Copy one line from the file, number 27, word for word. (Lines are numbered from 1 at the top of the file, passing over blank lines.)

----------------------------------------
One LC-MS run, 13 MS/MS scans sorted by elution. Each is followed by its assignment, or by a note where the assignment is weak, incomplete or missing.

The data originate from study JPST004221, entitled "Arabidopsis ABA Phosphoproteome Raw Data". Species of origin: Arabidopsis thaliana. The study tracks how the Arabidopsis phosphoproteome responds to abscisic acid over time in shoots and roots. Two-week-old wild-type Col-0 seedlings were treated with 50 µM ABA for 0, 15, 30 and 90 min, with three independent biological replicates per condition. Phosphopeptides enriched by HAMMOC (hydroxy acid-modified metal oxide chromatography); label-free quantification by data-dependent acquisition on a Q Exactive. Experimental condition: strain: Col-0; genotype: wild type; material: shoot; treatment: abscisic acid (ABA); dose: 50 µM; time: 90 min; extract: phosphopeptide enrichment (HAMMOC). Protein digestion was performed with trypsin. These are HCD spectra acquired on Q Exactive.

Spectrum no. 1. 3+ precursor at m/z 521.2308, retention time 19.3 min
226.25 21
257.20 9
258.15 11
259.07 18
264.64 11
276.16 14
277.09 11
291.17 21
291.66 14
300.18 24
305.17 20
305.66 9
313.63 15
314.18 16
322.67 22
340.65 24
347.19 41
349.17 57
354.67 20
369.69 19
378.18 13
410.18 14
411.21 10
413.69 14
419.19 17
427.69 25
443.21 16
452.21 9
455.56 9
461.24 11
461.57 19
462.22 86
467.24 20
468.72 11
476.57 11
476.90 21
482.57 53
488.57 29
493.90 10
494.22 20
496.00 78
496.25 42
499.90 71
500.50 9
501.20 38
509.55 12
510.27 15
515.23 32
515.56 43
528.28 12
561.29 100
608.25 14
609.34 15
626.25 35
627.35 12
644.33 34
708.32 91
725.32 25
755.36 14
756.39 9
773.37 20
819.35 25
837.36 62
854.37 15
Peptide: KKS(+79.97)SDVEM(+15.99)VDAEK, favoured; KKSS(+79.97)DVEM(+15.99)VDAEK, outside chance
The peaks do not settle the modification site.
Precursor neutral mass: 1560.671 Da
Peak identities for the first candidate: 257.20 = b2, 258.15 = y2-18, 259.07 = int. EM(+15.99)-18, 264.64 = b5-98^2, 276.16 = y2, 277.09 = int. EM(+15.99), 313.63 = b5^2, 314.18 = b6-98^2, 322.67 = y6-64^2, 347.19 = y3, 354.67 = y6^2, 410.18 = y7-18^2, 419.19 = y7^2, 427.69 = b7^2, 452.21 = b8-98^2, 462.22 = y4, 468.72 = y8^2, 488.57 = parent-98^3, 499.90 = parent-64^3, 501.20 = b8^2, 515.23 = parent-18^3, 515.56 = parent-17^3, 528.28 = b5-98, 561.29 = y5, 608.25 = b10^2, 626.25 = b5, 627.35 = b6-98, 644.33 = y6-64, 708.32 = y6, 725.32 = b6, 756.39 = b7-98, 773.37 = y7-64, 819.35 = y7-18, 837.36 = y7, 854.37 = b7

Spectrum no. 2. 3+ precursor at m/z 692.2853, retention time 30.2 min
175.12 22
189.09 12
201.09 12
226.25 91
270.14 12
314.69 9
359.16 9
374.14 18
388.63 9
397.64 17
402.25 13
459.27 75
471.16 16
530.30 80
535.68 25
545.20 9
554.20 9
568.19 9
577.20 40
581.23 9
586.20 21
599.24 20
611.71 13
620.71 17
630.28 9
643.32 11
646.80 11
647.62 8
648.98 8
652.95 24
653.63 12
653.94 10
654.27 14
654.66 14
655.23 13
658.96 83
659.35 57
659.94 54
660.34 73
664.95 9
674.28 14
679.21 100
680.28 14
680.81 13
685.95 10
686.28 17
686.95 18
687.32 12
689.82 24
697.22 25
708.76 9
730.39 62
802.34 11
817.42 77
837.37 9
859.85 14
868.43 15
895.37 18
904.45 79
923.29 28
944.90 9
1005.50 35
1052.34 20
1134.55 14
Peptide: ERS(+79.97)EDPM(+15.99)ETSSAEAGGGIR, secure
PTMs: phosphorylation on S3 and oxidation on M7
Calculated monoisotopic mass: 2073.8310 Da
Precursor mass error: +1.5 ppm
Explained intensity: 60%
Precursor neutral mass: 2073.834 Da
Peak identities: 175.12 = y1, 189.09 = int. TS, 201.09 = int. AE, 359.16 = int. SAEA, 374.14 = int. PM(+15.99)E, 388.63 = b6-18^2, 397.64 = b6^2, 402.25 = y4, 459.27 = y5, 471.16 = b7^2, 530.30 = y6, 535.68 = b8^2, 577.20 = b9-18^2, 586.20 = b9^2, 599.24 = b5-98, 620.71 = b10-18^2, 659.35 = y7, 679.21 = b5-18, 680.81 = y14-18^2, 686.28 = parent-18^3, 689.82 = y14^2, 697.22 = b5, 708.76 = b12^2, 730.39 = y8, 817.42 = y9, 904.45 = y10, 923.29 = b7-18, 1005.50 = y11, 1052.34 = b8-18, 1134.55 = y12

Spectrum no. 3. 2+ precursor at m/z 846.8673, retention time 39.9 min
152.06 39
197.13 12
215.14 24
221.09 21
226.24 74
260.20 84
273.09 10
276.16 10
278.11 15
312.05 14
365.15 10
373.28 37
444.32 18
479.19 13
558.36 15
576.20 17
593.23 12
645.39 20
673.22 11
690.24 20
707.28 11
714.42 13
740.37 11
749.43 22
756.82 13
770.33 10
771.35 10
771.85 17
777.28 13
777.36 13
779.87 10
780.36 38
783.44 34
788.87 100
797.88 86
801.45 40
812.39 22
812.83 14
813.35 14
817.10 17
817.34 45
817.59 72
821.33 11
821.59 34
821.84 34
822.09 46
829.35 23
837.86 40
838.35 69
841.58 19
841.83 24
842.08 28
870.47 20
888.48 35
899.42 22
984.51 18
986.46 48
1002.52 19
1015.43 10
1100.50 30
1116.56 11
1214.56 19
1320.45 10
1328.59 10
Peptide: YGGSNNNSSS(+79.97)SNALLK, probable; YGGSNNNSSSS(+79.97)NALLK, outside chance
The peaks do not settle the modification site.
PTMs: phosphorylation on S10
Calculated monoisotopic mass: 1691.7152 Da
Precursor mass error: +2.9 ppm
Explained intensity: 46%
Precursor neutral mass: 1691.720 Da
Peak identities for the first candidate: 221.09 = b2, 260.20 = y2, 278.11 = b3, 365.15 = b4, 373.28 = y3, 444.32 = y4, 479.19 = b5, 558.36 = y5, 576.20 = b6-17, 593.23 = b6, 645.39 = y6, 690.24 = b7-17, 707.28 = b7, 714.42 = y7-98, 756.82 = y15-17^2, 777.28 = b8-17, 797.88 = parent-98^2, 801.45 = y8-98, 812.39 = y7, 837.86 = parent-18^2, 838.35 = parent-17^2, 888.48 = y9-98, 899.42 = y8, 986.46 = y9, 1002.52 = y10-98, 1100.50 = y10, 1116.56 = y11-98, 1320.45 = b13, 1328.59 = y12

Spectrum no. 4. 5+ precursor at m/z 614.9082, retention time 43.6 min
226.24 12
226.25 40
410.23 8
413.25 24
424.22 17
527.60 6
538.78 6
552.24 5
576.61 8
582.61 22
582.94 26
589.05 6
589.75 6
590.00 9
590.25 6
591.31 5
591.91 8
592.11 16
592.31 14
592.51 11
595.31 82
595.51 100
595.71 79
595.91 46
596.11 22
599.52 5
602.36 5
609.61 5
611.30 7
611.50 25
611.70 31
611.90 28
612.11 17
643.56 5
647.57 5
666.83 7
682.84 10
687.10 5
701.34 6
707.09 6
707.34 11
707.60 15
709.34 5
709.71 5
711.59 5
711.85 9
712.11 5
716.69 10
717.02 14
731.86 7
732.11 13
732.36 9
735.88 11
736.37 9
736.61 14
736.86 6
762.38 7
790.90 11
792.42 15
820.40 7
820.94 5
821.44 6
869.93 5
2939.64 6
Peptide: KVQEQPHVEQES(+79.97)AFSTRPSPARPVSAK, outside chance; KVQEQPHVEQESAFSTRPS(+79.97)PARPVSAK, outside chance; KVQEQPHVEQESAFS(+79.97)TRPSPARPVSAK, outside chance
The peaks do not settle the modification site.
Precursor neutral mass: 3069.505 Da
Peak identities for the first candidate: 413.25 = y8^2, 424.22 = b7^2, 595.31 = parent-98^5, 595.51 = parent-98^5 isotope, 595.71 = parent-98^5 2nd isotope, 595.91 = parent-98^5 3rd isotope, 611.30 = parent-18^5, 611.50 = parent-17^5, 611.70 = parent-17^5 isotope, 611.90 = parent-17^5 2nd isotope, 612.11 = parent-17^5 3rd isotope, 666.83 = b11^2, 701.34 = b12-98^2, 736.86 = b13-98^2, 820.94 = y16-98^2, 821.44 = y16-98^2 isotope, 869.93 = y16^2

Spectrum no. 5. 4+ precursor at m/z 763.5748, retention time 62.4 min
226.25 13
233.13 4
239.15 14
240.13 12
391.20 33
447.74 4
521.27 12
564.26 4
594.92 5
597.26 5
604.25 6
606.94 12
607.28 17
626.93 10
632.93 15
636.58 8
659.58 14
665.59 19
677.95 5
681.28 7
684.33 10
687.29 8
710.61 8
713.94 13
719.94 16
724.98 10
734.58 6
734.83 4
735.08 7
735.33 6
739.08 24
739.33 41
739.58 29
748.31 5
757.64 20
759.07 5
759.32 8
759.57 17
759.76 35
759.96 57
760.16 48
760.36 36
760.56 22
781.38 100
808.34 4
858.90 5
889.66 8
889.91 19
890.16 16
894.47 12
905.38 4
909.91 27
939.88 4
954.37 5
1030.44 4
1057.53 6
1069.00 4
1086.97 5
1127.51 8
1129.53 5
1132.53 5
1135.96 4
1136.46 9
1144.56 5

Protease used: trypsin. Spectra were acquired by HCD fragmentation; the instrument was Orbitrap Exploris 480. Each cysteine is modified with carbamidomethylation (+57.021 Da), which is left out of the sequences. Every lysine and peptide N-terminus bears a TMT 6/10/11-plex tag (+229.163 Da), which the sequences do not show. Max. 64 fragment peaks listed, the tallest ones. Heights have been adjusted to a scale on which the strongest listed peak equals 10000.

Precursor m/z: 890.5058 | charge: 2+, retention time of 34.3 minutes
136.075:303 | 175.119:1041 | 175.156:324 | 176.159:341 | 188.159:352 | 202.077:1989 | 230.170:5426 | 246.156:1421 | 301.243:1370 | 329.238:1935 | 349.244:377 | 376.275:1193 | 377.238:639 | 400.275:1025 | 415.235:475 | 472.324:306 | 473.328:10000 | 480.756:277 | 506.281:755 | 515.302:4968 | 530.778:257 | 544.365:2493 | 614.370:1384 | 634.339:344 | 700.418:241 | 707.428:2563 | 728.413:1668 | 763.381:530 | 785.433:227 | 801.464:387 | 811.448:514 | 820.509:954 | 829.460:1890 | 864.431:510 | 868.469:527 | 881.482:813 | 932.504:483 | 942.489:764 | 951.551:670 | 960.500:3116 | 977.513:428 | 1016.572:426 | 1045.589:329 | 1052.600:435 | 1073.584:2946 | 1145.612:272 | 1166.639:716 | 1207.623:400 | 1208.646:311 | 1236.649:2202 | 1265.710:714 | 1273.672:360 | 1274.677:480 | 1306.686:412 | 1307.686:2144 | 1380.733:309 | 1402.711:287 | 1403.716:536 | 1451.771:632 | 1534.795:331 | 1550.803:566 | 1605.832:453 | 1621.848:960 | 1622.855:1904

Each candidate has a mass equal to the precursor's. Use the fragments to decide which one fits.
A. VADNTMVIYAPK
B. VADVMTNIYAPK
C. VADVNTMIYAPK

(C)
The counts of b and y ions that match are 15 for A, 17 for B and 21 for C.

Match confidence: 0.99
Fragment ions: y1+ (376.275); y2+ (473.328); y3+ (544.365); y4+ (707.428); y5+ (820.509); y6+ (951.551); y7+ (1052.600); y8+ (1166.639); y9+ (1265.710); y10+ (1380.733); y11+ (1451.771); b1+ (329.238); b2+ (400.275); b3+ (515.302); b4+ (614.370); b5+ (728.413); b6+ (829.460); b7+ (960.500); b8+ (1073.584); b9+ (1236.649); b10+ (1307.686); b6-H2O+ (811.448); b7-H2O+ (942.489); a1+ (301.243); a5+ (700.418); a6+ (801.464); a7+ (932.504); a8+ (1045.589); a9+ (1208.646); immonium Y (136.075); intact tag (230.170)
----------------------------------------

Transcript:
413.69 14